For the reality is that so often our fixed and immovable theologies have the effect of denying dignity to other people.
And so God calls us into fellowship with others. Indeed I believe it is precisely the Holy Spirit who cajoles us, empowers us and leads us to look at other people, with courtesy and respect.
The mission of the Church is therefore not to go out into all the world and make them think, worship or believe precisely as we do - it is to go out into all the world to relate to others courteously and with respect. The mission of the Church is as much about learning from the stories of others as much as it is explaining our own stories to them.
One of the interesting things I find about my life, is that, as some of you may know, I prepare my sermons on Mondays. In fact, I begin my preparation 13 days prior to a sermon being delivered. The first draft is done by the end of Monday, and it is then left to be reviewed and finalised the following Sunday afternoon, before being posted on the Internet, a week before being delivered to you. I have found that this time frame allows the possibility of input from other sources. As I read the lessons for morning and evening prayer, as I read other books, and as I have conversations with others, I find all these allow God to have an input. Some people ask me how I can be so prepared, yet for me to not have this sort of timeframe would mean that I give myself less opportunity to modify my words. So I do not have all the answers wrapped up in a convenient theology that I can simply trot out as the occasion requires. I have to have the input of other people, the authors of sacred scripture, and other books, and the input of other "real" people. The exercise of preaching is also an exercise inspired by fellowship with others.
My mind is taken back to that other demonstration of the power of demons &endash; when Jesus allowed those in the demoniac to go into the herd of pigs. The pigs destroyed themselves.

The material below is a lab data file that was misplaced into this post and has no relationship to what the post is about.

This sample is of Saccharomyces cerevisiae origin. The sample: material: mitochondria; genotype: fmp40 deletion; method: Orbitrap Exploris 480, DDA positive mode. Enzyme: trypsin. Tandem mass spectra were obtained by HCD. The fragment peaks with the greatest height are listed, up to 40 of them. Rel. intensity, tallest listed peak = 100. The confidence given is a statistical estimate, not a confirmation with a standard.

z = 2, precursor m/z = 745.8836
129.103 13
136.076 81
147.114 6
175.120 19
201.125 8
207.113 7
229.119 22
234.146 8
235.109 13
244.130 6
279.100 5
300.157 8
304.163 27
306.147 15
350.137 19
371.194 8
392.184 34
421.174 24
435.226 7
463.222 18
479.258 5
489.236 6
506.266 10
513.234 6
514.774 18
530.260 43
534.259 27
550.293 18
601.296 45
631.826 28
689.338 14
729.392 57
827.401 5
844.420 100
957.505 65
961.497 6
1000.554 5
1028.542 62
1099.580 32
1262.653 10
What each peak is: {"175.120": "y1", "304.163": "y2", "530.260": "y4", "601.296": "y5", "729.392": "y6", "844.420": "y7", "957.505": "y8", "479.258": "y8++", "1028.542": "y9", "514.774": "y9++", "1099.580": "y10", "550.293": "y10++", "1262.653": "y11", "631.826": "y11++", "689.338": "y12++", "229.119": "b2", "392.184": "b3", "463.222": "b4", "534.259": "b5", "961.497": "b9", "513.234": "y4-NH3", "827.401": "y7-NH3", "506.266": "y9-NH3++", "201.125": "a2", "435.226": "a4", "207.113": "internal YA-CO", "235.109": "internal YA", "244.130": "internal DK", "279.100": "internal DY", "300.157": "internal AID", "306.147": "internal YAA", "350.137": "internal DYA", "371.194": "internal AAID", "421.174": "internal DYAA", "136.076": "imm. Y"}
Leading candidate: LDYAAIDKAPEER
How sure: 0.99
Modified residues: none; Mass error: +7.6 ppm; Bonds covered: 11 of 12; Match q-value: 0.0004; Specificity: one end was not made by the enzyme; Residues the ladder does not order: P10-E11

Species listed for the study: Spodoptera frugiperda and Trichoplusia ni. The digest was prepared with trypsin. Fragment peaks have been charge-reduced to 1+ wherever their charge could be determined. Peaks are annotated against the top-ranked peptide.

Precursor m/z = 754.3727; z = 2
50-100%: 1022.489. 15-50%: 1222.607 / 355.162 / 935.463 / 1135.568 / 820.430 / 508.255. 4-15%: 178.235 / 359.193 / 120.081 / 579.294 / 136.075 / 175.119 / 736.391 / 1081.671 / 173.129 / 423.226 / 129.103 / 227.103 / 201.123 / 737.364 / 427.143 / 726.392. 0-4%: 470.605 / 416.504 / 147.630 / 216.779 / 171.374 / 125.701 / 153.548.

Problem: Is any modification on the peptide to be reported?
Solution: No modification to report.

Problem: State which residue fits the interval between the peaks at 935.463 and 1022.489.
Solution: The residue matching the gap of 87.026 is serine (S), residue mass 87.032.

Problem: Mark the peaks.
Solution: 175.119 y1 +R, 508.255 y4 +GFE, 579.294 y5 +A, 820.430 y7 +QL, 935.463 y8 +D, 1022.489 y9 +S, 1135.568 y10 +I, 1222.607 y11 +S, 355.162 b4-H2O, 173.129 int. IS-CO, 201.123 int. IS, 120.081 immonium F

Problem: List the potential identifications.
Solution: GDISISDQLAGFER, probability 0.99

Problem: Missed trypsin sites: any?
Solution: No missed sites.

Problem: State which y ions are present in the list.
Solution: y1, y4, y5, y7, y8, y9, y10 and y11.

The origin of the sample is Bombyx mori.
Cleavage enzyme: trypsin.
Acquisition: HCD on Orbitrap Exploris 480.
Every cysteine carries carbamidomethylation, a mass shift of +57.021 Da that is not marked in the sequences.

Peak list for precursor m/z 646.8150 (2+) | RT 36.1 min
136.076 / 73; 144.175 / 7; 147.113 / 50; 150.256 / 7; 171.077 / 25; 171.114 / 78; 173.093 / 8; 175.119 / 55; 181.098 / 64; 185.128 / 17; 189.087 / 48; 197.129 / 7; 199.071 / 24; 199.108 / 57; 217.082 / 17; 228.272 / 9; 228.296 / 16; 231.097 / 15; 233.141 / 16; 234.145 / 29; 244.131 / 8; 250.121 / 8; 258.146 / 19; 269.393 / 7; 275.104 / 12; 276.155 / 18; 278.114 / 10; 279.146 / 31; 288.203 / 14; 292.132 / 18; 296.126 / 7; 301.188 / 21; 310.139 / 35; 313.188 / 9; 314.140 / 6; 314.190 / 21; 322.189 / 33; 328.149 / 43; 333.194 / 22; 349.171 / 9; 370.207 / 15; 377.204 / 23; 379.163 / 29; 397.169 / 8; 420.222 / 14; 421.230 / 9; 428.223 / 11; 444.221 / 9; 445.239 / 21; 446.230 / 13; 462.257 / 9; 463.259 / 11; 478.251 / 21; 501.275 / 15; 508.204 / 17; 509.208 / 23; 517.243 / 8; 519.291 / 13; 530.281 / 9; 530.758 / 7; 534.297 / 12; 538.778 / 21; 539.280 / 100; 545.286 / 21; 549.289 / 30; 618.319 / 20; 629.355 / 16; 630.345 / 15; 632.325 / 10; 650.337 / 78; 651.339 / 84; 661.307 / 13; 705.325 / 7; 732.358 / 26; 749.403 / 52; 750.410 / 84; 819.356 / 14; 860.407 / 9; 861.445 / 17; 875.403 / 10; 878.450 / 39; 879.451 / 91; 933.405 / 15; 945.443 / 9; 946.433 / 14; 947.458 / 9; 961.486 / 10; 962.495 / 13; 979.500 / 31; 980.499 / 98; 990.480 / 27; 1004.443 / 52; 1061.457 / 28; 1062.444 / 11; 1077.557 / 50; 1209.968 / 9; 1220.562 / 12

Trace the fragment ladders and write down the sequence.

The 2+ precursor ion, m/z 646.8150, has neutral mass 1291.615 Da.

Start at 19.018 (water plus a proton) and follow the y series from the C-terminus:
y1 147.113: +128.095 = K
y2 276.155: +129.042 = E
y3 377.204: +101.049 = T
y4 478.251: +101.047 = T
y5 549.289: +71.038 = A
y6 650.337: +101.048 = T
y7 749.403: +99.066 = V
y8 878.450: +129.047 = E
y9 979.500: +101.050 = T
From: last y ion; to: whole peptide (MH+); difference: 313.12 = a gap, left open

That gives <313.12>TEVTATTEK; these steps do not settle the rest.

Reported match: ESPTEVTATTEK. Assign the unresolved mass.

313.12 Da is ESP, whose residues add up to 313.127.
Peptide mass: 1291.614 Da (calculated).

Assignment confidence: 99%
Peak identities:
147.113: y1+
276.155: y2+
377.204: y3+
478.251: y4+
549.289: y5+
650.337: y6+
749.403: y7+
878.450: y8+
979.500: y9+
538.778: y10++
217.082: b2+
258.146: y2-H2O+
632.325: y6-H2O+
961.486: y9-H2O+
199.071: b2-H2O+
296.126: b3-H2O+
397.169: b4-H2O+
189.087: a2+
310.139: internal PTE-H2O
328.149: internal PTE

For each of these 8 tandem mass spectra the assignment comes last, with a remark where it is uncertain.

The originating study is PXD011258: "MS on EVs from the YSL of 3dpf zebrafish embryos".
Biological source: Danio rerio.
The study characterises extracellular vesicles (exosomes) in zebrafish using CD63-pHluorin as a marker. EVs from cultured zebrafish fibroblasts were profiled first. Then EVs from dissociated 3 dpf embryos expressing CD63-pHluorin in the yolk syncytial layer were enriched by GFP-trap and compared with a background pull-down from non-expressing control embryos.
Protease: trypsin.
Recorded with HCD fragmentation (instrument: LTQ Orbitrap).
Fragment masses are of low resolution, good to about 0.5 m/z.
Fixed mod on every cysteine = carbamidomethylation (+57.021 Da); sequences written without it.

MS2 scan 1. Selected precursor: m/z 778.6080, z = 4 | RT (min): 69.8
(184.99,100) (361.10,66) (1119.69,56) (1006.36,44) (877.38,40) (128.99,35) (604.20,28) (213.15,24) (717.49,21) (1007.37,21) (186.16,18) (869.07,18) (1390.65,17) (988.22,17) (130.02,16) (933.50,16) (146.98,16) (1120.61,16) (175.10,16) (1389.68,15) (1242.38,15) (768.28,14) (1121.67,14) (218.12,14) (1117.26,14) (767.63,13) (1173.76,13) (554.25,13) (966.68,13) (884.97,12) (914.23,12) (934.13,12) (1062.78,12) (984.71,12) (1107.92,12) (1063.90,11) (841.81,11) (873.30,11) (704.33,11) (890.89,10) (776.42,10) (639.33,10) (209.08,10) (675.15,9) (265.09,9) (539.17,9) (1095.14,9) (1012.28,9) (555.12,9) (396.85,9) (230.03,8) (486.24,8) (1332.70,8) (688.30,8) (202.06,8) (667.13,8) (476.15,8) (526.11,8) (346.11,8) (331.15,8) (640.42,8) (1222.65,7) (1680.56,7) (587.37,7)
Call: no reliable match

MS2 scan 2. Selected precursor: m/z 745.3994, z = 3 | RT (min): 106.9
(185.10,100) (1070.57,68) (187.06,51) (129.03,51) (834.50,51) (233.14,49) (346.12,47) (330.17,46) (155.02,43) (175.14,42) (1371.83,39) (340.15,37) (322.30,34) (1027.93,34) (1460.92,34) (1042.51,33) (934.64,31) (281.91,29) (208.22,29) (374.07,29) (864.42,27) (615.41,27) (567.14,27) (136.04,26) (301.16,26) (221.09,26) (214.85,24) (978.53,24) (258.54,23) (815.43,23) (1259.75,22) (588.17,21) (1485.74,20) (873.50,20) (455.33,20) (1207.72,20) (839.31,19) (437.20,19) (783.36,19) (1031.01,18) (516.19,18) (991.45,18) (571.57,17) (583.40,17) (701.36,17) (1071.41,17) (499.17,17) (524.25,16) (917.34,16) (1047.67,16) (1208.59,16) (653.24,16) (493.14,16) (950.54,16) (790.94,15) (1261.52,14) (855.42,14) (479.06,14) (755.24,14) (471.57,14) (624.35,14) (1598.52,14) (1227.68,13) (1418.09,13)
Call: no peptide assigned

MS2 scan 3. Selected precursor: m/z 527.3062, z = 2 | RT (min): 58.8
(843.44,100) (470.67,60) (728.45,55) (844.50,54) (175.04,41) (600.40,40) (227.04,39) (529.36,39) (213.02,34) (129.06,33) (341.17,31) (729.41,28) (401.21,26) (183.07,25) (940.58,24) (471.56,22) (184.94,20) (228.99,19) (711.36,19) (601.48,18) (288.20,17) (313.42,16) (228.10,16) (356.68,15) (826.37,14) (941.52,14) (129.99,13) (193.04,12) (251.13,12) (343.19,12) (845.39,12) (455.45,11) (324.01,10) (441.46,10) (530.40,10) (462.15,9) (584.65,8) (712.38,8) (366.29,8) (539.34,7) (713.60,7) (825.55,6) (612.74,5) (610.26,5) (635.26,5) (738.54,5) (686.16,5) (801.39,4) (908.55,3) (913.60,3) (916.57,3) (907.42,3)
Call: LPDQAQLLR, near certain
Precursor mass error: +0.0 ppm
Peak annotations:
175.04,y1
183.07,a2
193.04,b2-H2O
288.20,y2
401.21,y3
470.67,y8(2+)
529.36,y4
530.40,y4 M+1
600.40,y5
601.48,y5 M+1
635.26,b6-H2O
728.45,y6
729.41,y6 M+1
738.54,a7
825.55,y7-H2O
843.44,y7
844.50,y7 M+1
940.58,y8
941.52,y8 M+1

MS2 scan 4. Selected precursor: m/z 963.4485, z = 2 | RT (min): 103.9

Today we talk about the massacre of the Innocents &endash; and it is easy to see that as children, under the age of two years &endash; they were indeed innocent. This alerts us to the fact that so often our own expressions of anger only serve to alienate or indeed harm the innocent. Those who do the wrong thing with impunity never take notice of correction anyway.
And, I am reminded that Jesus talks about the ninety nine righteous persons who need no repentance É And my perverse mind wonders what would happen if these ninety nine came to Communion, when our own formularies stipulate that all people need to repent! Righteous people are not those who never do anything wrong, but those who consider others. In the end this is what makes Herod's actions so heinous. He lived his life as if the world revolved around him. No one else's needs mattered in the slightest.
There are people in this world who do so much good for other people yet who would never darken the doors of our Church. They are not guilty of any great offence, but they haven't ever felt their actions have been recognised and accepted by the Church. There are good people and we need to find them and rejoice with them.
But it is "mea culpa" time. As I look back in my life there have been a number of occasions when I too have been "infuriated". Most often it has been during debates at Synod, and I look back at some of my responses with a good deal of chagrin. There have indeed been times when I think it would have been better had I left the proceedings without having my say. The bringing of the kingdom is, fortunately, not dependent on my own appropriate reactions in certain situations. I can only pray that it is so.